By Alex Rang
My Buddy Reeko called me up early one Thursday morning.
"Yo Chico," he said (I don't know why he called me that), "we ain't going to school today. Pick me up."
"Who is this?" I asked, though I already knew. "Yo Chico, it is me Reeko. I changed my mind, I'll be over in five." And then he hung up.
Well, four minutes and fifty-four seconds later, my front door opened and Reeko walked in.
"I had to hide in your neighbors bushes 'cause your mom drove by. I think I broke 'em. If they ask, you know nothing." He spoke loud and with confidence.
I was standing in the kitchen cutting a bagel. Sleep was still in myeyes; it was too early to be with Reeko. Reeko wasn't very tall, but he wore such big clothes he looked big. Everybody called him "Reeko" because he wore so much cologne. His real name was Joshua. His hair thick, black, and dirty. It stuck out in each direction about 5 inches. He was carrying a skateboard; he never went without it. He looked smooth, he really did. It kind of disgusted me.
"Yo Chico, we going to Louisville today, so put on some clothes. Hurry, the show starts at one," he commanded.
"What show?", I had no idea. This is so typical of Reeko to have his day planned out, as well as mine.
"What are you talking about? I got to go to school today," I said this, though I knew he had already made my mind up for me.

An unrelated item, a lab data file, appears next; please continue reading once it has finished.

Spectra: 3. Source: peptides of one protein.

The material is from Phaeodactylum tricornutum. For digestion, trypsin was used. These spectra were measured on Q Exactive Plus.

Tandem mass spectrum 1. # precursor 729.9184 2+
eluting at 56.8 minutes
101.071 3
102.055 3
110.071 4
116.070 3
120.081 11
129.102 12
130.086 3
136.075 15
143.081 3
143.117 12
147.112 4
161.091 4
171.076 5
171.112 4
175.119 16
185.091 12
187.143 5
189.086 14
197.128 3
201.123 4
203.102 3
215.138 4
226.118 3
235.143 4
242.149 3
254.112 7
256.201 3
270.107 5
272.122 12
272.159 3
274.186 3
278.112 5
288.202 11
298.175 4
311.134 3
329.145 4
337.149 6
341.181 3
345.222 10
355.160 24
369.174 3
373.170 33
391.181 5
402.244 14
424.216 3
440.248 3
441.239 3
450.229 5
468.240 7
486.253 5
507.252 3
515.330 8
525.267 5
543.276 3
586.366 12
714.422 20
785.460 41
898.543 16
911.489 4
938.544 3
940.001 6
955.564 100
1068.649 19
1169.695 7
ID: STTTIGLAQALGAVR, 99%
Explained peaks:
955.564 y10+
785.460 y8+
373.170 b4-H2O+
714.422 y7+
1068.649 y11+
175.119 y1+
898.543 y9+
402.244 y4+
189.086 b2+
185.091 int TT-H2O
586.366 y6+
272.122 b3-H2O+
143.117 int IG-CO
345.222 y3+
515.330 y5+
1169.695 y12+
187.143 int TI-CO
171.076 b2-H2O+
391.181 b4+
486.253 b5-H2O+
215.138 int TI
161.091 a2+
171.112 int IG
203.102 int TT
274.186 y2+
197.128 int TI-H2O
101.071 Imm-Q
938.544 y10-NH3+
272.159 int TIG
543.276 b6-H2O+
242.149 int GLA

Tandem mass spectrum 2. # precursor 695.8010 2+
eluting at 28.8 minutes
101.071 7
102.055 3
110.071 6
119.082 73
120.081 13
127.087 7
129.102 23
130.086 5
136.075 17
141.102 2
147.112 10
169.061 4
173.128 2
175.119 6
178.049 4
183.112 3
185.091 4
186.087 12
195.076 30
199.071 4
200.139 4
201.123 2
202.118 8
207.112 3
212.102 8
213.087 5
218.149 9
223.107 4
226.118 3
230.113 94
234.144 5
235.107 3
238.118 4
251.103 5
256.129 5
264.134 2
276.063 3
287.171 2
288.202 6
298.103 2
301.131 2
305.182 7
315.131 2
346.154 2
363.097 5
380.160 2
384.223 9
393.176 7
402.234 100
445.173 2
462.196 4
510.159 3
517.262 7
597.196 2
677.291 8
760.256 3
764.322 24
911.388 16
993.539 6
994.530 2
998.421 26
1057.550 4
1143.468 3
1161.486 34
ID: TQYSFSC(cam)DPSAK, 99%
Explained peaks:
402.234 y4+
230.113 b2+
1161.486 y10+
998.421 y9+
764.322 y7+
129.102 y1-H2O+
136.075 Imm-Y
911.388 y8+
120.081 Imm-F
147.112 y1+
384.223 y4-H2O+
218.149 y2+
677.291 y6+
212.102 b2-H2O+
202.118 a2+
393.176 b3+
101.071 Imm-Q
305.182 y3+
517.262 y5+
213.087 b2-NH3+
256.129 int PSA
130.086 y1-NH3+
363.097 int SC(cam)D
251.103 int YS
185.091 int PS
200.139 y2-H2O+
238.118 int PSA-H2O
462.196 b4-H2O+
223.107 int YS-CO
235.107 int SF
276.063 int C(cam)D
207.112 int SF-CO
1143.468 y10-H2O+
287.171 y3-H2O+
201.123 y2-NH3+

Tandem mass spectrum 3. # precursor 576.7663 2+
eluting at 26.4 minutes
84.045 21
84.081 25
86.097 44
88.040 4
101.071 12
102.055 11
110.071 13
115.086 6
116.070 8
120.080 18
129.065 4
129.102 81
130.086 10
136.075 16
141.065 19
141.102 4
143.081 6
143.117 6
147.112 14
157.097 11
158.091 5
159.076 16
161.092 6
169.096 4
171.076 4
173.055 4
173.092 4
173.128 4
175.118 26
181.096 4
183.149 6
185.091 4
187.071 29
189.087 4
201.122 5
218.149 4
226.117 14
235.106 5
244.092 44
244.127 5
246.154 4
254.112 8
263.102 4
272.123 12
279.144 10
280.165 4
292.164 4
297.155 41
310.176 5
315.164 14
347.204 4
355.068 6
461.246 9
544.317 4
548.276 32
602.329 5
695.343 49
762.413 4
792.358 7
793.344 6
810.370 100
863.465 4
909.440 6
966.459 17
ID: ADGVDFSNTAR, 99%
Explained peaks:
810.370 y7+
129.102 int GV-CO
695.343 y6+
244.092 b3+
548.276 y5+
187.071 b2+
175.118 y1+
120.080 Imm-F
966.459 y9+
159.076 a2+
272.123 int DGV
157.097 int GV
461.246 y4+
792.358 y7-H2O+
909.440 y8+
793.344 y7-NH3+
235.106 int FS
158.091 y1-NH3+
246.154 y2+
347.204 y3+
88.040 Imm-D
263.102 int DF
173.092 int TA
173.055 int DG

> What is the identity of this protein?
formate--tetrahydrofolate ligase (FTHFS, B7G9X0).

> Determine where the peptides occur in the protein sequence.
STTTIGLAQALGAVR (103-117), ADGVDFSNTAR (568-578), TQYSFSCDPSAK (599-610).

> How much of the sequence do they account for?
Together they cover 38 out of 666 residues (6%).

"No you're not, I told Caesar we'd pick him up at eight thirty.
That's in fifteen minutes, so hurry up," he barked.
I went to my room as my bagel toasted. I got there and dug around on the floor to find some clothes. When I returned to the kitchen, my bagel was more than just toasted.
"Yo Chico, where did you get these bagels, these are pretty good."
"You're a jerk, what am I supposed to eat now?"
"I don't know. Get your jacket; we got to go."
And that was that; he barges into my house and takes my bagel. I went out to my car. Reeko followed slowly.
"Reeko, shut the door!" I yelled back to him.
"Oh yeah, sorry."
I can't believe him sometimes. He just walks around with no care in the world.
"Let's go get Caesar," Reeko chimed.
Caesar was a completely different person. People sometimes wondered why he hung around with a bunch of slackers like us. They said we dragged him down. He was the guy that was going far in life. He was extremely smart, good looking, and came from a prominent wealthy family. He loved everybody and everybody loved him. Maybe that was his problem, though. Well, that and his lungs. He had the worst case of asthma I'd ever heard of. When he was little and always running around, he would constantly become short of breath in minutes.
Once, he was in the hospital hooked up to a machine that breathed for him.
Since then, he has always been in and out of the hospital. He can't do a thing; play sports, run, he can't even skate with us. Doctors warned him never to let his inhaler out of sight. I didn't know a soul that wasn't fond of Caesar.
"Who are we going to see, anyway?" I asked.
"De La Soul, The Beastie Boys, and A tribe Called Quest, are having a benefit show. It's only seven dollars. Gonna be phatt," he said with a sly grin on his face, "P-H-A-T-T, phatt." I smiled.